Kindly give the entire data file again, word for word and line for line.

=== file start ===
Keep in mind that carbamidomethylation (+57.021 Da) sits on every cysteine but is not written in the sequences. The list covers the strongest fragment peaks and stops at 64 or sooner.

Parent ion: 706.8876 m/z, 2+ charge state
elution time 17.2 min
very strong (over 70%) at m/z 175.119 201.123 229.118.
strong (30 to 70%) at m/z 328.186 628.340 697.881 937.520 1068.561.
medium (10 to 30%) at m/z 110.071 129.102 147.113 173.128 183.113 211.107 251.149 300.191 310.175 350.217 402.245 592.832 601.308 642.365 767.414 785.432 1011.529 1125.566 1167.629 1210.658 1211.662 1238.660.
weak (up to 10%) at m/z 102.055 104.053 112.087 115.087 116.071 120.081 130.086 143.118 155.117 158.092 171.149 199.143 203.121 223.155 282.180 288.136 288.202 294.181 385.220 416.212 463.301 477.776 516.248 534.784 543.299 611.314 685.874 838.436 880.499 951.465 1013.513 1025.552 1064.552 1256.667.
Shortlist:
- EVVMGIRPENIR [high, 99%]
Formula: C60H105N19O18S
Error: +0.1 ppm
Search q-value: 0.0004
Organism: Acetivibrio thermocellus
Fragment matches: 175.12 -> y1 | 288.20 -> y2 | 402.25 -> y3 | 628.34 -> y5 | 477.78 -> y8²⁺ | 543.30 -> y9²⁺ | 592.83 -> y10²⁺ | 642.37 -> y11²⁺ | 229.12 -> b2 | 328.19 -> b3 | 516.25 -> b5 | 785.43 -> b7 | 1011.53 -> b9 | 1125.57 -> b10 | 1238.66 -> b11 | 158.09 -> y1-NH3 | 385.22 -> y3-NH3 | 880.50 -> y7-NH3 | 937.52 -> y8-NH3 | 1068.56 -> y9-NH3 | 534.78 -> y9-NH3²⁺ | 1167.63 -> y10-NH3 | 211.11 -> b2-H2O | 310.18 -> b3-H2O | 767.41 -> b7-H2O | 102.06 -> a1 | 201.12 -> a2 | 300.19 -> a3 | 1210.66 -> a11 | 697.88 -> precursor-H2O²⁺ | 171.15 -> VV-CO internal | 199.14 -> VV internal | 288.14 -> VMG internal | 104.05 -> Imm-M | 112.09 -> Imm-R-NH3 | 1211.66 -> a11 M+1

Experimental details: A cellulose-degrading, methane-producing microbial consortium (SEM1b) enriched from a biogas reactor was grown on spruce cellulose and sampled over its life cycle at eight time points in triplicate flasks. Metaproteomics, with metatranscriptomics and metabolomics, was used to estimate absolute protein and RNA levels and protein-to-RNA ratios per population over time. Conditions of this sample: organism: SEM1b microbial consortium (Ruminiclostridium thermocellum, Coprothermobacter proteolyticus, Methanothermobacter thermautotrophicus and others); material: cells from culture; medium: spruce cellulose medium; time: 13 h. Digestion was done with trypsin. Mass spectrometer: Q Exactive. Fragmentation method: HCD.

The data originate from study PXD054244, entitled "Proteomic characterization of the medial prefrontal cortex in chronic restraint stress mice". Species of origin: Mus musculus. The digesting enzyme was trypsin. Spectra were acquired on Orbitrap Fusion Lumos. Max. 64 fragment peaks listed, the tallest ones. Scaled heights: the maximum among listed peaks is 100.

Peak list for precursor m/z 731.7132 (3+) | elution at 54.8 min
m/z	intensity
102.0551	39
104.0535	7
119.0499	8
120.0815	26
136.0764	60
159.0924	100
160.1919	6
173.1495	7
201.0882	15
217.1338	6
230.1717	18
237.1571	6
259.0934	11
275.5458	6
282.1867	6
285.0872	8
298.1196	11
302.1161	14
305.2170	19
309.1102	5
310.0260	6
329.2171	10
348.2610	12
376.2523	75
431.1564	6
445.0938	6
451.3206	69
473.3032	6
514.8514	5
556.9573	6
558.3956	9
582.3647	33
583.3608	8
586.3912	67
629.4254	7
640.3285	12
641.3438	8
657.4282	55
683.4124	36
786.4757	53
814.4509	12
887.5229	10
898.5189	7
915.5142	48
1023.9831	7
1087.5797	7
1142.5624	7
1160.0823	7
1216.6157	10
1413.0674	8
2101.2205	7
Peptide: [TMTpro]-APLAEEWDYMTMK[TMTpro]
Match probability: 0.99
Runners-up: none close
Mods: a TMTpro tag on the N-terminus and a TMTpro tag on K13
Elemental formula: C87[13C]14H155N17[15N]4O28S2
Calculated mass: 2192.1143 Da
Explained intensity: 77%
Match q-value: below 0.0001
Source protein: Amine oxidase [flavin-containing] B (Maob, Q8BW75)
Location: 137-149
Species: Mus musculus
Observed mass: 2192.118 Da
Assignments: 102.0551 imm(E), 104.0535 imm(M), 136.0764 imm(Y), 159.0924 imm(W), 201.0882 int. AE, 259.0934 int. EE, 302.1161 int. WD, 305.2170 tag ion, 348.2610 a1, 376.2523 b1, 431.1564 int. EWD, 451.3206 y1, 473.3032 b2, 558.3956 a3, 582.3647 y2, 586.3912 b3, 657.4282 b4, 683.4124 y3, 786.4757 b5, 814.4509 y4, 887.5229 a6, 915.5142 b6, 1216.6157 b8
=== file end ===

Keep in mind that carbamidomethylation (+57.021 Da) sits on every cysteine but is not written in the sequences. The list covers the strongest fragment peaks and stops at 64 or sooner.

Parent ion: 706.8876 m/z, 2+ charge state
elution time 17.2 min
very strong (over 70%) at m/z 175.119 201.123 229.118.
strong (30 to 70%) at m/z 328.186 628.340 697.881 937.520 1068.561.
medium (10 to 30%) at m/z 110.071 129.102 147.113 173.128 183.113 211.107 251.149 300.191 310.175 350.217 402.245 592.832 601.308 642.365 767.414 785.432 1011.529 1125.566 1167.629 1210.658 1211.662 1238.660.
weak (up to 10%) at m/z 102.055 104.053 112.087 115.087 116.071 120.081 130.086 143.118 155.117 158.092 171.149 199.143 203.121 223.155 282.180 288.136 288.202 294.181 385.220 416.212 463.301 477.776 516.248 534.784 543.299 611.314 685.874 838.436 880.499 951.465 1013.513 1025.552 1064.552 1256.667.
Shortlist:
- EVVMGIRPENIR [high, 99%]
Formula: C60H105N19O18S
Error: +0.1 ppm
Search q-value: 0.0004
Organism: Acetivibrio thermocellus
Fragment matches: 175.12 -> y1 | 288.20 -> y2 | 402.25 -> y3 | 628.34 -> y5 | 477.78 -> y8²⁺ | 543.30 -> y9²⁺ | 592.83 -> y10²⁺ | 642.37 -> y11²⁺ | 229.12 -> b2 | 328.19 -> b3 | 516.25 -> b5 | 785.43 -> b7 | 1011.53 -> b9 | 1125.57 -> b10 | 1238.66 -> b11 | 158.09 -> y1-NH3 | 385.22 -> y3-NH3 | 880.50 -> y7-NH3 | 937.52 -> y8-NH3 | 1068.56 -> y9-NH3 | 534.78 -> y9-NH3²⁺ | 1167.63 -> y10-NH3 | 211.11 -> b2-H2O | 310.18 -> b3-H2O | 767.41 -> b7-H2O | 102.06 -> a1 | 201.12 -> a2 | 300.19 -> a3 | 1210.66 -> a11 | 697.88 -> precursor-H2O²⁺ | 171.15 -> VV-CO internal | 199.14 -> VV internal | 288.14 -> VMG internal | 104.05 -> Imm-M | 112.09 -> Imm-R-NH3 | 1211.66 -> a11 M+1

Experimental details: A cellulose-degrading, methane-producing microbial consortium (SEM1b) enriched from a biogas reactor was grown on spruce cellulose and sampled over its life cycle at eight time points in triplicate flasks. Metaproteomics, with metatranscriptomics and metabolomics, was used to estimate absolute protein and RNA levels and protein-to-RNA ratios per population over time. Conditions of this sample: organism: SEM1b microbial consortium (Ruminiclostridium thermocellum, Coprothermobacter proteolyticus, Methanothermobacter thermautotrophicus and others); material: cells from culture; medium: spruce cellulose medium; time: 13 h. Digestion was done with trypsin. Mass spectrometer: Q Exactive. Fragmentation method: HCD.

The data originate from study PXD054244, entitled "Proteomic characterization of the medial prefrontal cortex in chronic restraint stress mice". Species of origin: Mus musculus. The digesting enzyme was trypsin. Spectra were acquired on Orbitrap Fusion Lumos. Max. 64 fragment peaks listed, the tallest ones. Scaled heights: the maximum among listed peaks is 100.

Peak list for precursor m/z 731.7132 (3+) | elution at 54.8 min
m/z	intensity
102.0551	39
104.0535	7
119.0499	8
120.0815	26
136.0764	60
159.0924	100
160.1919	6
173.1495	7
201.0882	15
217.1338	6
230.1717	18
237.1571	6
259.0934	11
275.5458	6
282.1867	6
285.0872	8
298.1196	11
302.1161	14
305.2170	19
309.1102	5
310.0260	6
329.2171	10
348.2610	12
376.2523	75
431.1564	6
445.0938	6
451.3206	69
473.3032	6
514.8514	5
556.9573	6
558.3956	9
582.3647	33
583.3608	8
586.3912	67
629.4254	7
640.3285	12
641.3438	8
657.4282	55
683.4124	36
786.4757	53
814.4509	12
887.5229	10
898.5189	7
915.5142	48
1023.9831	7
1087.5797	7
1142.5624	7
1160.0823	7
1216.6157	10
1413.0674	8
2101.2205	7
Peptide: [TMTpro]-APLAEEWDYMTMK[TMTpro]
Match probability: 0.99
Runners-up: none close
Mods: a TMTpro tag on the N-terminus and a TMTpro tag on K13
Elemental formula: C87[13C]14H155N17[15N]4O28S2
Calculated mass: 2192.1143 Da
Explained intensity: 77%
Match q-value: below 0.0001
Source protein: Amine oxidase [flavin-containing] B (Maob, Q8BW75)
Location: 137-149
Species: Mus musculus
Observed mass: 2192.118 Da
Assignments: 102.0551 imm(E), 104.0535 imm(M), 136.0764 imm(Y), 159.0924 imm(W), 201.0882 int. AE, 259.0934 int. EE, 302.1161 int. WD, 305.2170 tag ion, 348.2610 a1, 376.2523 b1, 431.1564 int. EWD, 451.3206 y1, 473.3032 b2, 558.3956 a3, 582.3647 y2, 586.3912 b3, 657.4282 b4, 683.4124 y3, 786.4757 b5, 814.4509 y4, 887.5229 a6, 915.5142 b6, 1216.6157 b8